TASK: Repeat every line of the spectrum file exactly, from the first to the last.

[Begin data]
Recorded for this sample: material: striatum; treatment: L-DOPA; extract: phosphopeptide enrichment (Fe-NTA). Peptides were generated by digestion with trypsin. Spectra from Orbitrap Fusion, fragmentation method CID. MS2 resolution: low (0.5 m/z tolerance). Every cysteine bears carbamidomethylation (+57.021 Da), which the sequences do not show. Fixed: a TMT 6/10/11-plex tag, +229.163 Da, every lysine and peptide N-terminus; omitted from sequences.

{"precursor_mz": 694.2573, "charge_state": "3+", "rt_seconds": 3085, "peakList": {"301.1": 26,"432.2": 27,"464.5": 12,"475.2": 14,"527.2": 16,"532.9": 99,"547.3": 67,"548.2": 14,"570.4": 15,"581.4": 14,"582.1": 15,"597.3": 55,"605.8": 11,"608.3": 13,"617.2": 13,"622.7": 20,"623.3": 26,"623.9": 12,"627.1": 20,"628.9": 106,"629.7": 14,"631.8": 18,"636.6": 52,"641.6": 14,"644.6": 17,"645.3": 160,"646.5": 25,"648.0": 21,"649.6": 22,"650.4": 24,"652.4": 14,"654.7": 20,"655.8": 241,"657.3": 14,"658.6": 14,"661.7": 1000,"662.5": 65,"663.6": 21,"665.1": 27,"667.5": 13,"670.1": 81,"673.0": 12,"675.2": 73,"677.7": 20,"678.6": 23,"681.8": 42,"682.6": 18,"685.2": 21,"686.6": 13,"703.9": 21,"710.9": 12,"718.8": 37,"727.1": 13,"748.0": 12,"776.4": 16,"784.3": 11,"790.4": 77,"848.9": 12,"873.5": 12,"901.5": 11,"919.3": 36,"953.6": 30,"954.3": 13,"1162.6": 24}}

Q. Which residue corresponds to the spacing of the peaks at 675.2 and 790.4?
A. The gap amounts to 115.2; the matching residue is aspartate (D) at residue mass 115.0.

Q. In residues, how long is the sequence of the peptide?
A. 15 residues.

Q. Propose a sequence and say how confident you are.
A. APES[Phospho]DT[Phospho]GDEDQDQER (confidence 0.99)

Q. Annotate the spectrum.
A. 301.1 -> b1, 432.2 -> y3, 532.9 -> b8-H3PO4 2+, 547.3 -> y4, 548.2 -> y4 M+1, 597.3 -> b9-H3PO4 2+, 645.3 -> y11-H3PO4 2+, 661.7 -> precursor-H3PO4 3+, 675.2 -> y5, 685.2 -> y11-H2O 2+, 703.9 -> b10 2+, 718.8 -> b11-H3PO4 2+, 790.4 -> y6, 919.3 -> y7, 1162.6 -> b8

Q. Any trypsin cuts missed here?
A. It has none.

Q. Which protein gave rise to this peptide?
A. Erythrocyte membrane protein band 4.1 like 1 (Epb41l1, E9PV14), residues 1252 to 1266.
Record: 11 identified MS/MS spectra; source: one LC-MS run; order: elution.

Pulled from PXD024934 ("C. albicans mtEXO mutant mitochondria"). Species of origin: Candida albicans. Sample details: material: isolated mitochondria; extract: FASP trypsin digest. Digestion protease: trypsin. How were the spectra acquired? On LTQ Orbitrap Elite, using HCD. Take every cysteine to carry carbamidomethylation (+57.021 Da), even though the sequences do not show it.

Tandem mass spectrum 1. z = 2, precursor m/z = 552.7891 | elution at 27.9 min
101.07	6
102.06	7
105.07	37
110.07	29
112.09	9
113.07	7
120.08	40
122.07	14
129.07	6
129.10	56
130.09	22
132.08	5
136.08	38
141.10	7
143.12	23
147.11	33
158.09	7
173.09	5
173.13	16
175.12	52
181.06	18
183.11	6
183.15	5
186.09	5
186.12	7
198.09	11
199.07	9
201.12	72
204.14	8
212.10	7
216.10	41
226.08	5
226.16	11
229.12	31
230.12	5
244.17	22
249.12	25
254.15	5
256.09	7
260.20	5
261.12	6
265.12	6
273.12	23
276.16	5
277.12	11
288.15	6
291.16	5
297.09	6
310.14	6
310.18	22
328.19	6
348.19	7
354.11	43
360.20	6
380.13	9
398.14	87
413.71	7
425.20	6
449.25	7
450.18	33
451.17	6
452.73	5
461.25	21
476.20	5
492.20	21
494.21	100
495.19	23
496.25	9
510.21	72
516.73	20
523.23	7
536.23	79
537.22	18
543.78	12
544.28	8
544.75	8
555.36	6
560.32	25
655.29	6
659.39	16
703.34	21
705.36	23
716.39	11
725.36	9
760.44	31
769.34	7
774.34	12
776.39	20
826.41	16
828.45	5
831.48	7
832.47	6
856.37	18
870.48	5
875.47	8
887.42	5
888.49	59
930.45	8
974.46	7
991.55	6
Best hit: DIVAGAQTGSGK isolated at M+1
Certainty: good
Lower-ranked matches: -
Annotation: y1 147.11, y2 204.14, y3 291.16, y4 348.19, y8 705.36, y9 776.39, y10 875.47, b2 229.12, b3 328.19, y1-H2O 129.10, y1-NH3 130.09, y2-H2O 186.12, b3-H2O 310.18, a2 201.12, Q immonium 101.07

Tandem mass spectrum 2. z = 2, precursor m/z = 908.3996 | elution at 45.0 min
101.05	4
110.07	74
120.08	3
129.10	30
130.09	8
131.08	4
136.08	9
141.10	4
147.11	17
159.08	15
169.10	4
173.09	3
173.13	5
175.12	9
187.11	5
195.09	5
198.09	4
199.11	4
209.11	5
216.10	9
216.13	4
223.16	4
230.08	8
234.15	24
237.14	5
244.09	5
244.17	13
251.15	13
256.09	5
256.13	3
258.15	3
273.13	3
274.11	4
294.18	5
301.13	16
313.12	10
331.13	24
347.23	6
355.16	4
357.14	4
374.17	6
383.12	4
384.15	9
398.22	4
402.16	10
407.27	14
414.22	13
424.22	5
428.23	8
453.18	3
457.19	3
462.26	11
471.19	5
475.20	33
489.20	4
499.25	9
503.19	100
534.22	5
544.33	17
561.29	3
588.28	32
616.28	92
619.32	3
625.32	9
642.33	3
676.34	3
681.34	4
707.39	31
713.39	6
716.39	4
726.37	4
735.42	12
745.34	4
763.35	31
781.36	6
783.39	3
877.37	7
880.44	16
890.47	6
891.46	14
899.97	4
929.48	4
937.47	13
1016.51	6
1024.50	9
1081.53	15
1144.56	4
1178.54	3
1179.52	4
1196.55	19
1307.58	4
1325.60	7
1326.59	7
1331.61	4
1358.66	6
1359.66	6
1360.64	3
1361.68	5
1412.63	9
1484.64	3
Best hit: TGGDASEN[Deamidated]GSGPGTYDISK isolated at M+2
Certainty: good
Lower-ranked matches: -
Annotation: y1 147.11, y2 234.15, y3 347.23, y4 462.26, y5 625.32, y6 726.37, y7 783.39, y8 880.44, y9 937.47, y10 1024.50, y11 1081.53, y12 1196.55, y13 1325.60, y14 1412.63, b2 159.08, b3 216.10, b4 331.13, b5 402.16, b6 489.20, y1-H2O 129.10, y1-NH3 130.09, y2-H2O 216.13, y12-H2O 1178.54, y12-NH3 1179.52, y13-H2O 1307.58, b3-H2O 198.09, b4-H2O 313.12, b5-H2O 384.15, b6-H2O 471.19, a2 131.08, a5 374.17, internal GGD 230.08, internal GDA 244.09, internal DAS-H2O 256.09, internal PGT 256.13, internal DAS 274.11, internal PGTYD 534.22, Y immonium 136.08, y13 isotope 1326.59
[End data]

Recorded for this sample: material: striatum; treatment: L-DOPA; extract: phosphopeptide enrichment (Fe-NTA). Peptides were generated by digestion with trypsin. Spectra from Orbitrap Fusion, fragmentation method CID. MS2 resolution: low (0.5 m/z tolerance). Every cysteine bears carbamidomethylation (+57.021 Da), which the sequences do not show. Fixed: a TMT 6/10/11-plex tag, +229.163 Da, every lysine and peptide N-terminus; omitted from sequences.

{"precursor_mz": 694.2573, "charge_state": "3+", "rt_seconds": 3085, "peakList": {"301.1": 26,"432.2": 27,"464.5": 12,"475.2": 14,"527.2": 16,"532.9": 99,"547.3": 67,"548.2": 14,"570.4": 15,"581.4": 14,"582.1": 15,"597.3": 55,"605.8": 11,"608.3": 13,"617.2": 13,"622.7": 20,"623.3": 26,"623.9": 12,"627.1": 20,"628.9": 106,"629.7": 14,"631.8": 18,"636.6": 52,"641.6": 14,"644.6": 17,"645.3": 160,"646.5": 25,"648.0": 21,"649.6": 22,"650.4": 24,"652.4": 14,"654.7": 20,"655.8": 241,"657.3": 14,"658.6": 14,"661.7": 1000,"662.5": 65,"663.6": 21,"665.1": 27,"667.5": 13,"670.1": 81,"673.0": 12,"675.2": 73,"677.7": 20,"678.6": 23,"681.8": 42,"682.6": 18,"685.2": 21,"686.6": 13,"703.9": 21,"710.9": 12,"718.8": 37,"727.1": 13,"748.0": 12,"776.4": 16,"784.3": 11,"790.4": 77,"848.9": 12,"873.5": 12,"901.5": 11,"919.3": 36,"953.6": 30,"954.3": 13,"1162.6": 24}}

Q. Which residue corresponds to the spacing of the peaks at 675.2 and 790.4?
A. The gap amounts to 115.2; the matching residue is aspartate (D) at residue mass 115.0.

Q. In residues, how long is the sequence of the peptide?
A. 15 residues.

Q. Propose a sequence and say how confident you are.
A. APES[Phospho]DT[Phospho]GDEDQDQER (confidence 0.99)

Q. Annotate the spectrum.
A. 301.1 -> b1, 432.2 -> y3, 532.9 -> b8-H3PO4 2+, 547.3 -> y4, 548.2 -> y4 M+1, 597.3 -> b9-H3PO4 2+, 645.3 -> y11-H3PO4 2+, 661.7 -> precursor-H3PO4 3+, 675.2 -> y5, 685.2 -> y11-H2O 2+, 703.9 -> b10 2+, 718.8 -> b11-H3PO4 2+, 790.4 -> y6, 919.3 -> y7, 1162.6 -> b8

Q. Any trypsin cuts missed here?
A. It has none.

Q. Which protein gave rise to this peptide?
A. Erythrocyte membrane protein band 4.1 like 1 (Epb41l1, E9PV14), residues 1252 to 1266.
Record: 11 identified MS/MS spectra; source: one LC-MS run; order: elution.

Pulled from PXD024934 ("C. albicans mtEXO mutant mitochondria"). Species of origin: Candida albicans. Sample details: material: isolated mitochondria; extract: FASP trypsin digest. Digestion protease: trypsin. How were the spectra acquired? On LTQ Orbitrap Elite, using HCD. Take every cysteine to carry carbamidomethylation (+57.021 Da), even though the sequences do not show it.

Tandem mass spectrum 1. z = 2, precursor m/z = 552.7891 | elution at 27.9 min
101.07	6
102.06	7
105.07	37
110.07	29
112.09	9
113.07	7
120.08	40
122.07	14
129.07	6
129.10	56
130.09	22
132.08	5
136.08	38
141.10	7
143.12	23
147.11	33
158.09	7
173.09	5
173.13	16
175.12	52
181.06	18
183.11	6
183.15	5
186.09	5
186.12	7
198.09	11
199.07	9
201.12	72
204.14	8
212.10	7
216.10	41
226.08	5
226.16	11
229.12	31
230.12	5
244.17	22
249.12	25
254.15	5
256.09	7
260.20	5
261.12	6
265.12	6
273.12	23
276.16	5
277.12	11
288.15	6
291.16	5
297.09	6
310.14	6
310.18	22
328.19	6
348.19	7
354.11	43
360.20	6
380.13	9
398.14	87
413.71	7
425.20	6
449.25	7
450.18	33
451.17	6
452.73	5
461.25	21
476.20	5
492.20	21
494.21	100
495.19	23
496.25	9
510.21	72
516.73	20
523.23	7
536.23	79
537.22	18
543.78	12
544.28	8
544.75	8
555.36	6
560.32	25
655.29	6
659.39	16
703.34	21
705.36	23
716.39	11
725.36	9
760.44	31
769.34	7
774.34	12
776.39	20
826.41	16
828.45	5
831.48	7
832.47	6
856.37	18
870.48	5
875.47	8
887.42	5
888.49	59
930.45	8
974.46	7
991.55	6
Best hit: DIVAGAQTGSGK isolated at M+1
Certainty: good
Lower-ranked matches: -
Annotation: y1 147.11, y2 204.14, y3 291.16, y4 348.19, y8 705.36, y9 776.39, y10 875.47, b2 229.12, b3 328.19, y1-H2O 129.10, y1-NH3 130.09, y2-H2O 186.12, b3-H2O 310.18, a2 201.12, Q immonium 101.07

Tandem mass spectrum 2. z = 2, precursor m/z = 908.3996 | elution at 45.0 min
101.05	4
110.07	74
120.08	3
129.10	30
130.09	8
131.08	4
136.08	9
141.10	4
147.11	17
159.08	15
169.10	4
173.09	3
173.13	5
175.12	9
187.11	5
195.09	5
198.09	4
199.11	4
209.11	5
216.10	9
216.13	4
223.16	4
230.08	8
234.15	24
237.14	5
244.09	5
244.17	13
251.15	13
256.09	5
256.13	3
258.15	3
273.13	3
274.11	4
294.18	5
301.13	16
313.12	10
331.13	24
347.23	6
355.16	4
357.14	4
374.17	6
383.12	4
384.15	9
398.22	4
402.16	10
407.27	14
414.22	13
424.22	5
428.23	8
453.18	3
457.19	3
462.26	11
471.19	5
475.20	33
489.20	4
499.25	9
503.19	100
534.22	5
544.33	17
561.29	3
588.28	32
616.28	92
619.32	3
625.32	9
642.33	3
676.34	3
681.34	4
707.39	31
713.39	6
716.39	4
726.37	4
735.42	12
745.34	4
763.35	31
781.36	6
783.39	3
877.37	7
880.44	16
890.47	6
891.46	14
899.97	4
929.48	4
937.47	13
1016.51	6
1024.50	9
1081.53	15
1144.56	4
1178.54	3
1179.52	4
1196.55	19
1307.58	4
1325.60	7
1326.59	7
1331.61	4
1358.66	6
1359.66	6
1360.64	3
1361.68	5
1412.63	9
1484.64	3
Best hit: TGGDASEN[Deamidated]GSGPGTYDISK isolated at M+2
Certainty: good
Lower-ranked matches: -
Annotation: y1 147.11, y2 234.15, y3 347.23, y4 462.26, y5 625.32, y6 726.37, y7 783.39, y8 880.44, y9 937.47, y10 1024.50, y11 1081.53, y12 1196.55, y13 1325.60, y14 1412.63, b2 159.08, b3 216.10, b4 331.13, b5 402.16, b6 489.20, y1-H2O 129.10, y1-NH3 130.09, y2-H2O 216.13, y12-H2O 1178.54, y12-NH3 1179.52, y13-H2O 1307.58, b3-H2O 198.09, b4-H2O 313.12, b5-H2O 384.15, b6-H2O 471.19, a2 131.08, a5 374.17, internal GGD 230.08, internal GDA 244.09, internal DAS-H2O 256.09, internal PGT 256.13, internal DAS 274.11, internal PGTYD 534.22, Y immonium 136.08, y13 isotope 1326.59